The International Trade in Illegally Logged Timber
October 27th, 2010
October 27th, 2010
When it comes to illegal, transboundary smuggling, the study of illicit financial flows generally focuses on problems
that are on a massive scale worldwide, for example the illegal drug trade, smuggling of precious metals and gems, and human trafficking. On these subjects, there is a wealth of literature and organizations devoted to understanding and eradicating their damaging effects on development. There are other types of illicit cross-boarder movements of goods, however, which are not discussed as widely, but which may be just as harmful to development.
One example is illegal logging, a practice which strips developing countries of a valuable resource and hastens deforestation on a massive scale, with devastating environmental and economic consequences. Like other types of smuggling, the international trade in illegally logged timber can strip developing country governments of much needed tax revenues, promote corruption and conflict, and undermine the rule of law. Despite these issues and similarities to other types of illicit financial flows, illegal logging is a practice often discussed only by environmentalist groups, like Greenpeace International and the World Wildlife Fund. It is not a problem that is often discussed by the development community (though certain organizations, in particular the World Bank is a notable exceptions). In particular—and more importantly for this forum—it is not a problem frequently discussed by the group of organizations concerned with illicit financial flows. That should change.
A recent report by Global Witness and the Environmental Investigation Agency (EIA) details the illicit hardwoods trade in Madagascar, which includes extensive illegal logging, of which about 98% ends up in China. Not only is this practice extremely destructive to Madagascar’s National Parks, but it also yields very little in economic terms—only about 1% of the wood’s final value remains in Madagascar, nothing in comparison to the resources lost. Moreover, the practice is especially damaging as the loggers also habitually engage in the poaching of some of the country’s endangered species.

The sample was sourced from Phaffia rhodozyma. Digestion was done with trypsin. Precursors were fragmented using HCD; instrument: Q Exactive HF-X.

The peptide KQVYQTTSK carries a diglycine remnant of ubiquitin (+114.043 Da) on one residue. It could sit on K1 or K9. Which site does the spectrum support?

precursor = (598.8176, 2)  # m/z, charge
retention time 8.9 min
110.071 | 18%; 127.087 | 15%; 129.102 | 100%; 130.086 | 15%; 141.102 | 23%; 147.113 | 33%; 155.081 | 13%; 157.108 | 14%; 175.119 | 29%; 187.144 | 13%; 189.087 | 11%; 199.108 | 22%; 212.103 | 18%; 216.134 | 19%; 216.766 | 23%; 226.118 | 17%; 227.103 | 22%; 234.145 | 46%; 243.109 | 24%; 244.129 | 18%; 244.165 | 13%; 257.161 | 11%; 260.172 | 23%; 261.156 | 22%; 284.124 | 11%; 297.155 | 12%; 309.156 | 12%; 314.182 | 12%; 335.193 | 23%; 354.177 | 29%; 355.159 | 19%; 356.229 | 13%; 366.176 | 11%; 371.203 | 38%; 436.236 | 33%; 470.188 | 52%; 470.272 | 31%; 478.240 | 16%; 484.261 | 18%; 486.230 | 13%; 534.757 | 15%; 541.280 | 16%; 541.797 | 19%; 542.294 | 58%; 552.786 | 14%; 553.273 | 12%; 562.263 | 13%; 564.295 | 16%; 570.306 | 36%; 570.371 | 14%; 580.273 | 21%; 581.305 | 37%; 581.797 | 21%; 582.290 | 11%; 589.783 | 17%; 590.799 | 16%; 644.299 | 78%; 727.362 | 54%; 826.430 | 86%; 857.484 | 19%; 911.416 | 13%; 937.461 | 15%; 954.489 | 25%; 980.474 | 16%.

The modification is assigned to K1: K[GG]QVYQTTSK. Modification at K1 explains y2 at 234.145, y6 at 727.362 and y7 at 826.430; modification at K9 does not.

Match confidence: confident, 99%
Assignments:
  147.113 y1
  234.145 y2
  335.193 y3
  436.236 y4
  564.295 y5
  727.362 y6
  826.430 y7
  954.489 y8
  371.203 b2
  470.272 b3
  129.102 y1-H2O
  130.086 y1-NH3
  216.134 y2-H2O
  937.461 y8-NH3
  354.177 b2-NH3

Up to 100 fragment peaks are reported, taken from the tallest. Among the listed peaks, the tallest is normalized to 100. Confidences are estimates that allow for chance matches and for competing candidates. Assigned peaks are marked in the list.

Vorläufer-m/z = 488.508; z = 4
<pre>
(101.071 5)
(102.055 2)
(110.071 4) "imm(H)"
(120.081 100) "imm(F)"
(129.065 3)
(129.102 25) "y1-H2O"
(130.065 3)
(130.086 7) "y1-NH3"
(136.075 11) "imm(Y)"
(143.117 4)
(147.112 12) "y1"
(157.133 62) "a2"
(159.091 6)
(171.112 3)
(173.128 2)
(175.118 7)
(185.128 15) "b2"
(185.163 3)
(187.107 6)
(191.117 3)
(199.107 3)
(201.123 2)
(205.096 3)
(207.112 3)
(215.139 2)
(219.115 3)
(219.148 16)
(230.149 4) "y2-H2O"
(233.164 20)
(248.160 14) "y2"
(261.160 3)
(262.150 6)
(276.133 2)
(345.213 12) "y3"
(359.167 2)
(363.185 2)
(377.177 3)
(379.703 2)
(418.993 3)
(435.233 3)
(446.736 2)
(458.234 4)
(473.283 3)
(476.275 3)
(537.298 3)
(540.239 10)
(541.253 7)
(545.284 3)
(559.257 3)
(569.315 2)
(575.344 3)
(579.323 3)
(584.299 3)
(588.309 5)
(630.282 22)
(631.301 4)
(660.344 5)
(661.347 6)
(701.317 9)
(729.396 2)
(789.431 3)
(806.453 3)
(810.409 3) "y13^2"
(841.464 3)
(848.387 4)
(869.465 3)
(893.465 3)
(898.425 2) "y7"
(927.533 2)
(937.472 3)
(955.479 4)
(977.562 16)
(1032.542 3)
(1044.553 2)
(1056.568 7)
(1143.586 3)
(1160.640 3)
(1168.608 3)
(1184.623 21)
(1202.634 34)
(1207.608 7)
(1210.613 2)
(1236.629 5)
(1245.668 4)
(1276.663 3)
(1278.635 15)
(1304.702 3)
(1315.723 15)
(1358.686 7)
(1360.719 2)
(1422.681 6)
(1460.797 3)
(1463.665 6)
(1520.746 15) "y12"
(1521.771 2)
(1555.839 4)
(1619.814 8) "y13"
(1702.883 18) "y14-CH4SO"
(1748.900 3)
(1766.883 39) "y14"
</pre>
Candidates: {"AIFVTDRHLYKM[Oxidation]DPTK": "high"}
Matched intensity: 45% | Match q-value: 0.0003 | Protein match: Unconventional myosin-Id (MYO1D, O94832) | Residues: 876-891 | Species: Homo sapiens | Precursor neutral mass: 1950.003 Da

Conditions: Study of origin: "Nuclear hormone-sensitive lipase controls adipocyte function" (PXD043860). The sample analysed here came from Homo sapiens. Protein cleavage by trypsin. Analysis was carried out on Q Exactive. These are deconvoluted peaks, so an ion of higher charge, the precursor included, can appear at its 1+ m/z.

Like the smuggling of precious metals and gems, the international trade in illegal logging strips developing countries of tax revenues, fuels corruption and conflict, and undermines governance, but it also has the added economic impact of robbing these nations of a useable and necessary resource. It is estimated that 1.2 billion people depend on forests for wood, fuel, fodder and food. Forests also provide a vital global environmental good to the entire world as they serve as a carbon sink and absorb carbon from the air; this in turn is an important resource for the developing countries which hold them.
As Stephen O’Brien, the UK Undersecretary of State in the Department of International Development has noted:
In the world’s poorest countries, illegal logging fuels corruption and results in billions of pounds in lost revenue every year. For the hundreds of millions of people across the globe who depend on forests for their livelihood, curbing the scourge of illegal logging means vital sources of income remain protected.
The international community must ensure these resources are preserved for developing countries and the illicit financial flows community should recognize the integral and destabilizing role illegal logging plays in the context of the illicit transboundary movement of goods.